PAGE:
Are we likely to see a surge in delistings the Nordic region? The answer is yes for the right price, according to Anders Hansen partner at Osborne Clarke, specialising in transactions in the Nordic region. “It doesn’t make sense for certain companies to be listed anymore because the need for financing is not being fulfilled. Many companies would appreciate a more flexible environment than having to report every quarter,” he says. He predicts the Finnish and Norwegian markets will remain quiet as usual, but there will be more activity in Denmark and Sweden. Until now, Denmark, Norway and Sweden have seen the bulk of activity with Finland lagging behind. Angela Sormani reports.

In 2002, 16 companies delisted from the Danish stock exchange and in keeping with the slow pace of the exchanges in the rest of Europe, no new companies listed. This compares to 23 companies delisting in 2001 and five companies that managed an IPO. Hansen believes as many as 50 companies on the Danish exchange could benefit from a delisting. On the Danish stock exchange trading is roughly 30 per cent down compared to the same period last year.

One of the reasons such transactions have been rare in Denmark is the extremely high income tax rates (up to 68 per cent) which makes it difficult for management to gather sufficient funds to carry out a management buyout of a larger company.

Requirements for delisting in Denmark are also strict. A company can apply for a delisting, but it is up to the board of the stock exchange whether it will be granted permission. The board considers whether the delisting will be detrimental to the stock market, creditors or minority shareholders. Only if the acquirer has 100 per cent of the shares will it be allowed to delist as the board considers it would be violating the rights of the minority shareholders otherwise. But who are you violating if your shares are worth nothing, asks Hansen. He believes this is something that needs to change.

Jesper Rothe of Danish law firm Philip & Partners explains the Danish delisting rules: “The Danish rules regarding redemption of shares states that when a shareholder holds more than 90 per cent of the share capital and has a corresponding part of the voting rights, the majority shareholder and the board of directors can jointly decide that the remaining shareholders shall allow their share to be redeemed by the majority shareholder. The minority shareholders have an equal right to demand redemption.”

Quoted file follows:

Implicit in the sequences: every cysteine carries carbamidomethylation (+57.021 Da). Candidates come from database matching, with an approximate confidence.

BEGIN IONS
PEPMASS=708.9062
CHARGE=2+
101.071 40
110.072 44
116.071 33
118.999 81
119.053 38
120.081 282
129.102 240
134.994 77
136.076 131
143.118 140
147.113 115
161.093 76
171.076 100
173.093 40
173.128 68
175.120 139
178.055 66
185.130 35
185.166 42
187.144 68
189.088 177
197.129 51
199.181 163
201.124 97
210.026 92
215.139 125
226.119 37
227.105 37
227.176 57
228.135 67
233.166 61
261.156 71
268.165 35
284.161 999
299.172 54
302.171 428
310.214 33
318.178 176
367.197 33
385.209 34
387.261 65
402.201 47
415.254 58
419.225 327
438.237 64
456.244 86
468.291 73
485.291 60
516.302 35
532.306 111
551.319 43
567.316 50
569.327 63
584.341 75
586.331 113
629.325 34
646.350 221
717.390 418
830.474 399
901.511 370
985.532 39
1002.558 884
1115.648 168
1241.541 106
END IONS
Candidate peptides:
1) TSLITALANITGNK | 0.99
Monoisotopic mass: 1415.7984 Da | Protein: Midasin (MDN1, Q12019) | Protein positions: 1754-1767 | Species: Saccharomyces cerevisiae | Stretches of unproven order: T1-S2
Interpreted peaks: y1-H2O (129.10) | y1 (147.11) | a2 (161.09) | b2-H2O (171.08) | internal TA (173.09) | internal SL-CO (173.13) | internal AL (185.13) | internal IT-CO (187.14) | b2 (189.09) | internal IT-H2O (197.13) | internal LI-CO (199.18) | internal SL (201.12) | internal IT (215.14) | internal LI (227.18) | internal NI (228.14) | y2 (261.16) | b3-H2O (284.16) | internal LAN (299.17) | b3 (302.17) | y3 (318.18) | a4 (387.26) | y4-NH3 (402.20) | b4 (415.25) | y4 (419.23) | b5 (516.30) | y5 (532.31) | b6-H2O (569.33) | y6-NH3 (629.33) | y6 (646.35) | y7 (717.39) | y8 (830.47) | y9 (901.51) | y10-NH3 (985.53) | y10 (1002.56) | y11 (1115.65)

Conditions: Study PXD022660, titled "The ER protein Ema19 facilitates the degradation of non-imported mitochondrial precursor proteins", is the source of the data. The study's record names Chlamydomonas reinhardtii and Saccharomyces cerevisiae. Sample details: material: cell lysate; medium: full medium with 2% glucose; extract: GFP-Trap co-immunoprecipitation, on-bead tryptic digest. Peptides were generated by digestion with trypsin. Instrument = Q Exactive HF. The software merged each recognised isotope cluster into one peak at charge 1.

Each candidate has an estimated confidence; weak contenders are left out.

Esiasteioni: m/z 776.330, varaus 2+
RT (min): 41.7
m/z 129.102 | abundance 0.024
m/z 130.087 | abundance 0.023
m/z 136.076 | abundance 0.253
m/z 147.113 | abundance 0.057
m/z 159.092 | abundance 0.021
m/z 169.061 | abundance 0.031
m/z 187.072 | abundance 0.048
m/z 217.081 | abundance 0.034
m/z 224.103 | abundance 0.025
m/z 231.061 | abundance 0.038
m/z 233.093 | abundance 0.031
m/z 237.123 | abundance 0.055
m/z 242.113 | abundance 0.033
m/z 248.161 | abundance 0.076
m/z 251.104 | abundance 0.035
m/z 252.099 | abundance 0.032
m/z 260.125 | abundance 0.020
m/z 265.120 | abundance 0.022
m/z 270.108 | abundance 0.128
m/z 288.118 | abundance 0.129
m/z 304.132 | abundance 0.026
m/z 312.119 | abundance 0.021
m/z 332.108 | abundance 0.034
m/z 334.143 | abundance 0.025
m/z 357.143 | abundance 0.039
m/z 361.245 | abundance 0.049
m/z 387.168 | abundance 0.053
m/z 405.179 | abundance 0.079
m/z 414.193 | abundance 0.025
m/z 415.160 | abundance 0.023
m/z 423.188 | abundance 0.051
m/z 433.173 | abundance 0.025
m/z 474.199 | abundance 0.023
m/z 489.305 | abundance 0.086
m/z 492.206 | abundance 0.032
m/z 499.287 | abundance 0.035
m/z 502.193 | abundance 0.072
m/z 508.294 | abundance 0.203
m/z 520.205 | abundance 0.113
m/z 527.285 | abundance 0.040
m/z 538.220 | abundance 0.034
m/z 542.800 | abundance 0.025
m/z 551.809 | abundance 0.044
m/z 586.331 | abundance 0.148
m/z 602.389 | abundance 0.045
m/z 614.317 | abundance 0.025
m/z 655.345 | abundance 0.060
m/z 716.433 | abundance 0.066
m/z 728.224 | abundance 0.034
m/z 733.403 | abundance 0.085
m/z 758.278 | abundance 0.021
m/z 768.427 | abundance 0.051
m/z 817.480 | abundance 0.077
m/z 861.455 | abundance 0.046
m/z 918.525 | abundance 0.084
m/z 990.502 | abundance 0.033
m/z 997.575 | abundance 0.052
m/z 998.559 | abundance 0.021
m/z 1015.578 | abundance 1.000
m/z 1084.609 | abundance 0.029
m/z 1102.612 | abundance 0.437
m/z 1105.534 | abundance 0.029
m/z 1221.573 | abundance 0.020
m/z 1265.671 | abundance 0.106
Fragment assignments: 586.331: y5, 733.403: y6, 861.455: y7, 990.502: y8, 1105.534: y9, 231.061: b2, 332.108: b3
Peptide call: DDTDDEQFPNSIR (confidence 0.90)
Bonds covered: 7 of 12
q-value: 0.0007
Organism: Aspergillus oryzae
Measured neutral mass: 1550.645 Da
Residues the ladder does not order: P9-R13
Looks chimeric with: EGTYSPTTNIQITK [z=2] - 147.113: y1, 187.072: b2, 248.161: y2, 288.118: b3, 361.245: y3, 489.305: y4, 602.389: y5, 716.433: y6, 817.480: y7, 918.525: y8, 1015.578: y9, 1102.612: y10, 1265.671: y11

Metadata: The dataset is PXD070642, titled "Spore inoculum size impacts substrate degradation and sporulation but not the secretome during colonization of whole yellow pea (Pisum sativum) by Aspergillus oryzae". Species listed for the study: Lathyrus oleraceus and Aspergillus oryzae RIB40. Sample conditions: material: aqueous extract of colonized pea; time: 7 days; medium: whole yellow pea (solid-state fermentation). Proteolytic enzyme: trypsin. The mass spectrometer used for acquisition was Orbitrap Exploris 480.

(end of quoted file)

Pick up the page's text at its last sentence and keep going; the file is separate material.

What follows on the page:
Anders Hansen says there is plenty of funding available for PTP transactions in Denmark. Around 75 per cent of M&A transactions taking place in the Danish market last year were private equity transactions, he says. “When companies want to raise money today it will be through private equity rather than the stock exchange. Companies are having to look at alternative measures to raise cash and private equity is very willing to be risk-taking.”

A company Hansen mentions that is looking to delist is DIY group Danske Traelast, which is said to be in negotiations with various private equity houses.


Last year eight companies delisted from the Helsinki stock exchange and three new companies listed. This compared to 10 delistings in 2001 and nine new companies coming to the market. As in Denmark and Norway requirements for delisting are strict and you need to control 100 per cent of the share capital in order for the stock exchange to accept a delisting. There is also a particularly strong focus on the protection of minority shareholders, says Anders Hansen, Osborne Clarke.

Regulation in Finland is not very elaborate. Many issues remain untested in practice or in the courts. Therefore general and broad principles of Finnish law are relied on. The relevant statutes are the Securities Market Act of 1989, the Limited Liability Company Act of 1978 and the Criminal Act 1999.

The Company Act regulates all companies whether they are listed or not. According to Section 14(19) the shareholder has an obligation and a right to demand redemption of all the remaining shares in the company if he/she holds over 90 per cent of the voting shares of the company.